University of Phoenix
July 31, 2012
Individual CPA Report
Date: July 31st, 2012
To: Ms. Liza Stephens, CEO
From: Kendall Nicholson, CPA
Subject: CPA responsibilities regarding subsidiary.
Dear Ms. Stephens. Per your request, I am providing you with information regarding explanations about the subsidiary that has been set up as a corporation. This explanation includes the methodology used to determine deferred taxes, procedures for reporting accounting changes and error corrections, and the rationale for establishing the subsidiary as a corporation. I am providing you with information about the professional responsibilities of a CPA. I am also providing an explanation of the difference between a review and an audit. Deferred Taxes
Accounting for taxes and tax expense is extremely important to the company. Fundamental differences exist between accounting for taxes and the financial reporting of pretax income. Pretax financial income is calculated according to generally accepted accounting principles (GAAP). Taxable income is calculated using Internal Revenue Service (IRS) rules (Kieso, Weygandt, & Warfield, 2007). This difference in accounting principles creates a difference between taxable income and income tax payable. This difference results in a deferred tax amount. If the income tax expense is greater than the income tax payable, this results in a deferred tax liability. If the income tax payable is greater than the income tax expense, this results in a deferred tax asset. Deferred tax liabilities and assets cause temporary differences. Temporary differences are carried over into future years and adjustments are made accordingly (Kieso, Weygandt, & Warfield, 2007). Reporting Accounting Changes and Error Reporting
Accounting changes result from a change from one GAAP to another. Adoption of a new principle affects the current period’s financial statements. Three possible approaches are used to account for this change. If the company chooses to report the change currently, the cumulative effect of the change on prior years’ income is adjusted for the current period. Previous financial statements are not changed using this approach. By not changing prior financial statements, the company avoids any contractual difficulties that may arise and complicated calculations that may be wrong. Another approach is to report the changes retrospectively. This involves going back and changing prior financial statements as if the principle were always in place. Those in favor of this method argue that comparability between periods is ensured. However, this approach requires a significant amount of recalculation for the prior years’ statements. A third approach is to report the change prospectively. This means that the company generates future financial statements based on the new principle without any adjustment to the prior or current year. The Financial Accounting Standards Board (FASB) requires that companies use the retrospective approach. This is because the retrospective approach provides users of the financial information with more useful information than the other approaches. Because this approach results in greater consistency between reporting periods, user can make better comparisons (Kieso, Weygandt, & Warfield, 2007).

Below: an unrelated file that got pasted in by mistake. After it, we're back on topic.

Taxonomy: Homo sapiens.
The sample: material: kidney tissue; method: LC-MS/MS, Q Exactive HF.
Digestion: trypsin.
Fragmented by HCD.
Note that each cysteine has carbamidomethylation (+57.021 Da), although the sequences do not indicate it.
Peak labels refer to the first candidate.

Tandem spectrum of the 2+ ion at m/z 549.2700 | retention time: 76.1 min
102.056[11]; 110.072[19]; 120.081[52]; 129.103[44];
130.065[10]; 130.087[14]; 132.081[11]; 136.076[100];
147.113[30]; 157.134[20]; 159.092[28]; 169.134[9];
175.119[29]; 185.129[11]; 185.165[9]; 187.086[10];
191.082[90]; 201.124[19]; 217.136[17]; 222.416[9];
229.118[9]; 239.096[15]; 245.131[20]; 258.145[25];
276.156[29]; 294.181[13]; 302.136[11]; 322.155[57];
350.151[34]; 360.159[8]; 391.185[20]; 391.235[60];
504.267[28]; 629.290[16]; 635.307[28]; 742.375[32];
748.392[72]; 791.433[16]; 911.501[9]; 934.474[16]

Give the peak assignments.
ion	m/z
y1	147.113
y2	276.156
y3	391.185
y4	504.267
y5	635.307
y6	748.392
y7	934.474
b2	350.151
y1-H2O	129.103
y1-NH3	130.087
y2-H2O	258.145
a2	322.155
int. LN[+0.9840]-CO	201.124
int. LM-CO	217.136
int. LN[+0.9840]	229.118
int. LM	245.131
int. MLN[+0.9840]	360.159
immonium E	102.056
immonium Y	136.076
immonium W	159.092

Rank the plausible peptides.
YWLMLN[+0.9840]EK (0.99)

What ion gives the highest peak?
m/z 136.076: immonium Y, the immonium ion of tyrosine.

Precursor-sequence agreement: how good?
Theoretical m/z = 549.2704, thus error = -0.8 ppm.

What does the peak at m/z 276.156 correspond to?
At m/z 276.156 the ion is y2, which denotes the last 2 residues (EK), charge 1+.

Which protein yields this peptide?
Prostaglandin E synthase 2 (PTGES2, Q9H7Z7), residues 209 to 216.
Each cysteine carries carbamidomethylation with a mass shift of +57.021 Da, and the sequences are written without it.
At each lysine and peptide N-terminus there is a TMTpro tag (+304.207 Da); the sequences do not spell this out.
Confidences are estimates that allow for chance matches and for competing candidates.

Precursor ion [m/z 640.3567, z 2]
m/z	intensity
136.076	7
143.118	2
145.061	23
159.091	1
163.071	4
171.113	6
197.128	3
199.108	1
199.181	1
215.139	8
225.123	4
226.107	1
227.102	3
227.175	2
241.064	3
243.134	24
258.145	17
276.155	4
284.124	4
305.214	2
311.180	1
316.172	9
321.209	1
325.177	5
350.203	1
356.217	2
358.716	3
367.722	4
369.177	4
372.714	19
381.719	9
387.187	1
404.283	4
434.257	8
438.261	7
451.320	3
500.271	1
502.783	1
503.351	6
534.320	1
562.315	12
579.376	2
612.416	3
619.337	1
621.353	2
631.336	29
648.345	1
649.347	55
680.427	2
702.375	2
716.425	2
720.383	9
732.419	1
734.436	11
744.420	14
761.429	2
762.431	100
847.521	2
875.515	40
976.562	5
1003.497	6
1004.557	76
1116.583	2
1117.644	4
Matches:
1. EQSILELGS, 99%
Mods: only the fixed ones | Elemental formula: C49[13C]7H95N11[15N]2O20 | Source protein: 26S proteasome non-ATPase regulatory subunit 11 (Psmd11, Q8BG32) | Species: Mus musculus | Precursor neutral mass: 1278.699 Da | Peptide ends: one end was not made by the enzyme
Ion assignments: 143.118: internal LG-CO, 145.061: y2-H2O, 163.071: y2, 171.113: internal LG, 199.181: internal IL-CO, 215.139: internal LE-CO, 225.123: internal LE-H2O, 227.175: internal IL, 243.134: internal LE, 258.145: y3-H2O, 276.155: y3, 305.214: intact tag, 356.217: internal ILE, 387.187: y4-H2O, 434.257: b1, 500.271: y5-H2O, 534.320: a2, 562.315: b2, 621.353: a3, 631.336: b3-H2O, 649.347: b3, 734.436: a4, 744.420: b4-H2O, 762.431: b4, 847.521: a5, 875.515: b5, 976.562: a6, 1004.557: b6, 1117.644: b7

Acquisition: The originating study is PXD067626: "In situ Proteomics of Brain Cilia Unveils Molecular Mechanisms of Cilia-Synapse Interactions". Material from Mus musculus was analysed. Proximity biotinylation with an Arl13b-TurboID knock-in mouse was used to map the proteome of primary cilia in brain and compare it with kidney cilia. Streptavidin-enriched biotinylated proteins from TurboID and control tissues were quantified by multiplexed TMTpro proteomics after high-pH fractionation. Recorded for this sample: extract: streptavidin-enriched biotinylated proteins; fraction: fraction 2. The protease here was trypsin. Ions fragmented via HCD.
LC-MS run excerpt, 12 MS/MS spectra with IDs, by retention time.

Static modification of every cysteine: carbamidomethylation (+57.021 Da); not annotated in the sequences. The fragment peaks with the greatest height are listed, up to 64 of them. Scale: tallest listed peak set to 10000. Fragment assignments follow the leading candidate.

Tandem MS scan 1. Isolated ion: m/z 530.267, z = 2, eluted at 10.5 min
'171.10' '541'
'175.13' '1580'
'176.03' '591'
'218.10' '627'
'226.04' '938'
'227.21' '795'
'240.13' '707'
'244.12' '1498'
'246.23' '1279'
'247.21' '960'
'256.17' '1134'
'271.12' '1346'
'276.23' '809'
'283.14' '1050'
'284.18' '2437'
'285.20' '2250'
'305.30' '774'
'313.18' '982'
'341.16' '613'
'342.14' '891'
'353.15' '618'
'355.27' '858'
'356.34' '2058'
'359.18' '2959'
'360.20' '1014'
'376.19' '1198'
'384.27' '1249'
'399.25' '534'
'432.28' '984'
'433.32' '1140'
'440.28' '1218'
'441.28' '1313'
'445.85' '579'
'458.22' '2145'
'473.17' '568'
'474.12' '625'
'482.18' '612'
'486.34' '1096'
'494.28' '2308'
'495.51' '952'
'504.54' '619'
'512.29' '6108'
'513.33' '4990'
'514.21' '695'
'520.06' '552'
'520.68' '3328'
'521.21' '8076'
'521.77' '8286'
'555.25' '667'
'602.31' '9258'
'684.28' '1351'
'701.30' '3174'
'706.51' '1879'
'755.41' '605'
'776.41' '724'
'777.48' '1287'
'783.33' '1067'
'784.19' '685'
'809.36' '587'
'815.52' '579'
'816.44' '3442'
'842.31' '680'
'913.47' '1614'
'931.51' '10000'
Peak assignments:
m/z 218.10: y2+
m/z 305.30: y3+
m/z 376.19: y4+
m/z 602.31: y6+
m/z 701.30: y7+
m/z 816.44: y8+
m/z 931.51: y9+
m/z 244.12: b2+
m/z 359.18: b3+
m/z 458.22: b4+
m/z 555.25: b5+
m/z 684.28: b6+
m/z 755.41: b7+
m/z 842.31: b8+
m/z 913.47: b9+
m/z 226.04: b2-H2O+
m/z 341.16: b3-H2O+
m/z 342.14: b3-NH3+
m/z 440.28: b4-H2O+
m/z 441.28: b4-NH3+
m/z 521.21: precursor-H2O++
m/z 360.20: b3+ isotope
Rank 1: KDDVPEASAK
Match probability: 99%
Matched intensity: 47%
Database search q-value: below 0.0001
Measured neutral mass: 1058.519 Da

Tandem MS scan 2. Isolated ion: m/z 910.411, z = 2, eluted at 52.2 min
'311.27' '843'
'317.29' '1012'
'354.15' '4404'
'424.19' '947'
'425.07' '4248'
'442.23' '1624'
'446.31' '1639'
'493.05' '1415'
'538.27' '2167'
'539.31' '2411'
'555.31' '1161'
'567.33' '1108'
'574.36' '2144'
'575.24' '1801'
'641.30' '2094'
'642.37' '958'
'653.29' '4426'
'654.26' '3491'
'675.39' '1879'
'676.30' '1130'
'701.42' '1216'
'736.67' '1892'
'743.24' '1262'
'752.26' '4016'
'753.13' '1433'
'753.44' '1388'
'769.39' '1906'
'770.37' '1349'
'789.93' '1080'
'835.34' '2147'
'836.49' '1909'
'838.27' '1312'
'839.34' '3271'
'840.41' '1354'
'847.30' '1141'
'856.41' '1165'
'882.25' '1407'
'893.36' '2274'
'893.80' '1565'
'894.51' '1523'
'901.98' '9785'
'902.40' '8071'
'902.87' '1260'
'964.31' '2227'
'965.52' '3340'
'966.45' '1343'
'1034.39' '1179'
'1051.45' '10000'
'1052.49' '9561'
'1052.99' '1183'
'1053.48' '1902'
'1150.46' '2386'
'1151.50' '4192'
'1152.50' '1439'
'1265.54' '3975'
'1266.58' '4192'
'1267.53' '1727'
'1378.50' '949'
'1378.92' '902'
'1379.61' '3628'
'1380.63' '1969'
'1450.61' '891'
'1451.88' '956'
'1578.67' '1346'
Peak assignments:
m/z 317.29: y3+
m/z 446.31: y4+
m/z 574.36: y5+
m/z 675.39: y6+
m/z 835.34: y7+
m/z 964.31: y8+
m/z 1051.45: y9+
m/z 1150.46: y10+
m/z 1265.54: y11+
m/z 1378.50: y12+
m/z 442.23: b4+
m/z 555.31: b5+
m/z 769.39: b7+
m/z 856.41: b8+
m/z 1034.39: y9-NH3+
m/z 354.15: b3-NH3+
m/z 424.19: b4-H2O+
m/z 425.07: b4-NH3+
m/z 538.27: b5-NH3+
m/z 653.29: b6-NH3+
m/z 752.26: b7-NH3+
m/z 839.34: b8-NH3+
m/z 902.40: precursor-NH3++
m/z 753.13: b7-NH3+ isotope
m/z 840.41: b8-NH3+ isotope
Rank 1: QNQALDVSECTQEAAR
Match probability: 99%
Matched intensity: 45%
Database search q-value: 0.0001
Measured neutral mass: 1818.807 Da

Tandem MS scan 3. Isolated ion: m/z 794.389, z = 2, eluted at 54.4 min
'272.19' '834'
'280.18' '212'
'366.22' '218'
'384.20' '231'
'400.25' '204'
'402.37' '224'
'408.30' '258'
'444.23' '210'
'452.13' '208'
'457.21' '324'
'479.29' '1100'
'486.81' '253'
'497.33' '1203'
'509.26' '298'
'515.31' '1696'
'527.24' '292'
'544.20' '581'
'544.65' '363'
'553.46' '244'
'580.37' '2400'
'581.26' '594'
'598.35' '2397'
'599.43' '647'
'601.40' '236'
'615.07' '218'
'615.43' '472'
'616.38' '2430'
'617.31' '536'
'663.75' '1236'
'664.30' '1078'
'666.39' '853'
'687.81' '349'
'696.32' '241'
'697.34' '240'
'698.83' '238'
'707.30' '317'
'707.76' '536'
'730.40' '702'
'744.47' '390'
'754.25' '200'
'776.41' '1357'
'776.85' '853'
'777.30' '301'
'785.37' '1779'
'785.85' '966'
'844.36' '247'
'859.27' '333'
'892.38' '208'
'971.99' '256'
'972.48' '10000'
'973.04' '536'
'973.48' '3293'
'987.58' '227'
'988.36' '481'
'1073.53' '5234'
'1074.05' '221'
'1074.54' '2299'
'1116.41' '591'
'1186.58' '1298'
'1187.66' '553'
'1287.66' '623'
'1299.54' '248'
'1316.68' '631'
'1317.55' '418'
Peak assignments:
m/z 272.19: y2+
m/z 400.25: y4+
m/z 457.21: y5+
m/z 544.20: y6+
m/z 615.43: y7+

The retrospective approach considers the accounting principle change over the prior years and results in differences in net income. The changes in net income are reflected in the retained earnings balances for the years affected and carried forward until the current period. These changes are direct effects of the new principle. Indirect effects may also be experienced because of a change in accounting principle. Although these effects are not seen in prior years’ statements, the indirect effect may result in changes in the current cash flow and income statements (Kieso,...